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Riding Tips for Road Uphill Climbing

by
author image Kay Ireland
Kay Ireland specializes in health, fitness and lifestyle topics. She is a support worker in the neonatal intensive care and antepartum units of her local hospital and recently became a certified group fitness instructor.
Riding Tips for Road Uphill Climbing
Shift to a slower gear when you begin your ascent. Photo Credit Ryan McVay/Photodisc/Getty Images

Riding on flat land is one thing; you can gain speed and create an effective rhythm and cadence for yourself. But once you hit a steep hill, your previous rhythm may not be realistic anymore. Since most race courses will have a variety of hills, it's important that you practice climbing uphill on roads by adding hilly areas to your training routine. By knowing when to change gears and let faster riders go ahead, you can save your energy so uphill climbing doesn't slow your race performance.

Stay in Your Seat

It may be tempting to stand up on your pedals to put the most power into your down stroke when you attack a steep hill. While it can certainly help you ascend the hill faster, standing up expends a lot of your energy, which you'll need to conserve for the rest of the course. Instead, try to stay seated, suggests the Foundations of Wellness website maintained by UC Berkeley. The uphill climb may be slower, but it will be easier on your body and your energy level.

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Assume the Power Position

How you sit and the way you pedal make a large difference on the quality and speed of your uphill climb. While you want to conserve your energy, you want to put power in your legs to continue pedaling as it becomes more difficult. First, switch to a slower gear for your new pedaling rhythm. Then, slide back in your seat and apply pressure down into your heels on the down stroke. When your heel comes back to the top of the pedal revolution, lift your heel as though you're running, suggests "Bicycling" magazine. This technique gives you the added power you need to ascend the hill.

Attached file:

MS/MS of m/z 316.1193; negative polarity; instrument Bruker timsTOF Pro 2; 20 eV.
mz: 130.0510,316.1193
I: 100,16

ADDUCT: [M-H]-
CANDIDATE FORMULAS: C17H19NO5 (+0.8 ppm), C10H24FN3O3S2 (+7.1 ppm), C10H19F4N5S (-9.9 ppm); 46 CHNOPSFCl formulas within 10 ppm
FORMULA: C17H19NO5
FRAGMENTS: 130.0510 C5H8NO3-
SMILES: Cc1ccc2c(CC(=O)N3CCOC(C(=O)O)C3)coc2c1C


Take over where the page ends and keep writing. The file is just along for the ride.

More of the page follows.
Keep Your Rhythm

You may notice other bikers pulling ahead of you on hills. Allow them to pass and keep your own rhythm and cadence in check. It can be tempting to speed up to keep up with opponents, but if you're not used to their speed and rhythm, you may find yourself exhausted at the bottom of the hill, warns the Cycling Performance Tips website. Know that you can always make up time on flatter areas. Don't allow other bikers to change your rhythm. If it helps, hum a song or count out your cadence in your head or with your breathing to finish the hill on your own terms.

Train for Hills

Ensure that you place a few hills in your training routine so you know how to position yourself and breathe through the hills in a race. While a flat course is desirable in training to practice for speed, you'll still need to add challenging hills so that an ascent in a race doesn't throw you off guard.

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